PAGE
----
As for who should start and who gets what minutes, I think Beilein is the best judge of that.


March 3rd, 2013 at 8:19 PM ^

In case you were not aware the broadcasting crew brought up a point I had never heard.  Can you believe that Beilien has never been an assistant coach?  What an odd, quirky thing.   To think he's been here 6 years and this is the 1st I've heard of this.


Other things you may or may not know.

Stauskas is more than just a shooter

Burke is the 1st B1G player since Magic to average 17-7.

Hoke likes to play physical

Every defenisve recruit in the front 7 is going to be Terrel Suggs or Ray Lewis.


March 3rd, 2013 at 8:25 PM ^

I was gonna say, that's like one of the those things like stauskas is more than a three point shooter, but you covered it.

Also, don't forget all secondary recruits can be the next Ed Reed.


March 3rd, 2013 at 10:15 PM ^

I'm a little surprised by some of these answers. Reading them I would assume most haven't played basketball, but one mentions doing this on his high school team. I thought everyone knew what slapping the floor is about:

The best desfense is always played with your feet ~ playing quick laterally and beating the offensive player to the spot on the floor. This cannot be done standing up and it takes a ton of energy to do it consistently. Slapping the floor puts you in that defensive mode both physically by getting you low and wide and mentally by focusing you on the energy that you will be determined to spend on the upcoming defensive possesion.

When you are tired, it is very easy to stand up straight. When slapping the floor, it sets the stage for your defensive possesion. It actually really works; try it.

Ann Arbor Cardinal

March 3rd, 2013 at 11:27 PM ^

But I bet the origins on something like this are going to be much more murky than you allow for. Maybe in some high school somewhere decades ago, a guy was all hyped up near the end of a close, intense game, and in the moment, he slapped the floor. Maybe his teammates liked it, and did it as well once in a while. Maybe another coach saw that, noticed the benefits you describe, and encouraged his team to do it. Then at some point a better-known team picked up the habit, so more people became aware of it. Or whatever.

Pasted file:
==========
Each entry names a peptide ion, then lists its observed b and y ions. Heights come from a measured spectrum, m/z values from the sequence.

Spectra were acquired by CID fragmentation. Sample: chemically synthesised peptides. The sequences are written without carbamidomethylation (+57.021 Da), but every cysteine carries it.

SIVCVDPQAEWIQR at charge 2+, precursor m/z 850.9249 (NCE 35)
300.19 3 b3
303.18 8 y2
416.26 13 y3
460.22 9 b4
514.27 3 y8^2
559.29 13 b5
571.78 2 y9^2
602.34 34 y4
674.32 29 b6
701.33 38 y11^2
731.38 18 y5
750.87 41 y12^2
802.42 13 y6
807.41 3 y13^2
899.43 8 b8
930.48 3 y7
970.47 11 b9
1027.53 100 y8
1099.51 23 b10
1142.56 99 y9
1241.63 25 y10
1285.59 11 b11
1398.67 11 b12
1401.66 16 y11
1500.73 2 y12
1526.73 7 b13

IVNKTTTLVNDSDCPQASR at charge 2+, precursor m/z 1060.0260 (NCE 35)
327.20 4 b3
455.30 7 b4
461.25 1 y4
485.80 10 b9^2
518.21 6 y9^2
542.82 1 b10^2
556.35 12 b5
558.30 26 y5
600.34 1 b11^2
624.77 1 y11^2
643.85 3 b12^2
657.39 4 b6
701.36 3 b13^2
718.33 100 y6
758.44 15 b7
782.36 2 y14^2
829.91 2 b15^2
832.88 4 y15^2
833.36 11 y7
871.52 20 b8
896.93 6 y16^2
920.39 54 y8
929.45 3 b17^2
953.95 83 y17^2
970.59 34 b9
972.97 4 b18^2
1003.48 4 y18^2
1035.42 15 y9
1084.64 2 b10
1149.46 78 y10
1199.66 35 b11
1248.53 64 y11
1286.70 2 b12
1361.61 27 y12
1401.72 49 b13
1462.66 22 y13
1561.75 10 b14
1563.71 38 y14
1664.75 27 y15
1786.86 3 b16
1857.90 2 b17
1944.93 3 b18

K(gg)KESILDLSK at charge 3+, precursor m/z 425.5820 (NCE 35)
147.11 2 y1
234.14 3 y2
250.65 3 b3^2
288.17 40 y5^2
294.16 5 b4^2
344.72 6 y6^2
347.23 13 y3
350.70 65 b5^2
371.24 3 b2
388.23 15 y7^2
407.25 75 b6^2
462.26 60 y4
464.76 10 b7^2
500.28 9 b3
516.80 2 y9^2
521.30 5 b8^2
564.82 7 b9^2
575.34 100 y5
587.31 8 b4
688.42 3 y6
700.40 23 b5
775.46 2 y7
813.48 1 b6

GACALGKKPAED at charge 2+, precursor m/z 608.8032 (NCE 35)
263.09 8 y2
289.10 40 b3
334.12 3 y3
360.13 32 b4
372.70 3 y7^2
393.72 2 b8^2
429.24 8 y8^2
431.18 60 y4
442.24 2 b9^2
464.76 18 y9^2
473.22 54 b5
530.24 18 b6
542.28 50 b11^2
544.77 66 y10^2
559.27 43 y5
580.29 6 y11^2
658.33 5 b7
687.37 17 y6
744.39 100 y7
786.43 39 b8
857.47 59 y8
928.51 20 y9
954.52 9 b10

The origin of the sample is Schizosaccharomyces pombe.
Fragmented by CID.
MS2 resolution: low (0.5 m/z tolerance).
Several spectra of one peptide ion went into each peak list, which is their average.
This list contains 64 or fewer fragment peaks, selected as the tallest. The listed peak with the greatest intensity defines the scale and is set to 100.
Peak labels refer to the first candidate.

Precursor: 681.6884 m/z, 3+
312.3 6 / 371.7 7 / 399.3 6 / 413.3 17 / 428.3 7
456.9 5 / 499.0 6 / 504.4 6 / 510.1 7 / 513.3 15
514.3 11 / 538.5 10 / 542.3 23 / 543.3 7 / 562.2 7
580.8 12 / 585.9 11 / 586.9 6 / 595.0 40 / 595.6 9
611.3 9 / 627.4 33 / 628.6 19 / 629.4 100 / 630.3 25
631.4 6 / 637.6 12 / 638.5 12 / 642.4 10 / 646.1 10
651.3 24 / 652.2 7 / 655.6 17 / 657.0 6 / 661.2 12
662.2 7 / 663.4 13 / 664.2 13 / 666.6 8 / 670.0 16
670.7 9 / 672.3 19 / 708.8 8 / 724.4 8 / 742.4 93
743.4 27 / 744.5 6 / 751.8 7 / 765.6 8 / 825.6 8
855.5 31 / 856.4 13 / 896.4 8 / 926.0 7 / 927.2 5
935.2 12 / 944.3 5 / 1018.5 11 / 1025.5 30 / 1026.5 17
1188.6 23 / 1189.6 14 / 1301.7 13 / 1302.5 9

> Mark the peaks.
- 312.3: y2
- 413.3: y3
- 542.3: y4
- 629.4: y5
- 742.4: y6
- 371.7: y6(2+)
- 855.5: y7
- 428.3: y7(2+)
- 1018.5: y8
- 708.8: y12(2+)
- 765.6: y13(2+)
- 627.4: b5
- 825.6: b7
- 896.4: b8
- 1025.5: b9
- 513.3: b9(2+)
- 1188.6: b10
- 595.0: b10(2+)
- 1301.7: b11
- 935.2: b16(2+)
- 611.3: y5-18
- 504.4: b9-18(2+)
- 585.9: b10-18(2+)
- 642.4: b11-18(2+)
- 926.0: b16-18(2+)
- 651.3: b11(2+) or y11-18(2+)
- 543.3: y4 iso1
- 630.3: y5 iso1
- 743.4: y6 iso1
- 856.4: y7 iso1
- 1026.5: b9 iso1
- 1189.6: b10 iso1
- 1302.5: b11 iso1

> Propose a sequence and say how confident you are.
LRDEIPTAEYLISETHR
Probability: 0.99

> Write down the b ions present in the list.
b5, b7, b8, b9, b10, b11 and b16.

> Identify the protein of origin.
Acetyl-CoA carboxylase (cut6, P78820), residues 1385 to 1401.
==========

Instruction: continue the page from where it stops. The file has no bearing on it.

My point is that you do a good job describing why there's a legitimate basketball reason a team would do it, perhaps even why MSU does it. But a thing's origin doesn't have to make sense.


March 4th, 2013 at 4:31 AM ^

True.  I guess I'm saying something like this probably doesn't have an exact origin.  It's basketball.  Sometimes we can find the origin of things such as the dunk or behind the back pass, but things that are less flashy?  Probably not.  It was probably done by folks from all over, for probably quite a while after the game became more of a speed game in the 80s and when defensive posture became even more important.  I could be wrong, but I don't think there was an origin that anyone really knows.  It might be Duke that many of us remember seeing it, but that also might be b/c Duke left a pretty strong impression on many of us b/c they always won (damn them) and many of us came into basketball those days.

snarling wolverine

March 4th, 2013 at 6:58 AM ^

I played basketball, and our HS coach used to make us slap the floor, but I don't think it really gave us any kind of advantage.  (You really want your hands up in the passing lane, not down on the floor, so if you don't do it fast enough it can actually hurt your D.)  I think it's more just a reminder to get low into a defensive stance.



March 4th, 2013 at 7:55 AM ^

I'm a little surprised by some of these answers. Reading them I would assume most haven't played basketball, but one mentions doing this on his high school team

Eh, we didn't all play the fancy-pants point guard position.  I was a post player (at 6'2" - we had a significant lack of height on our team) and we didn't do any floor-slapping business. Post D is a whole other animal.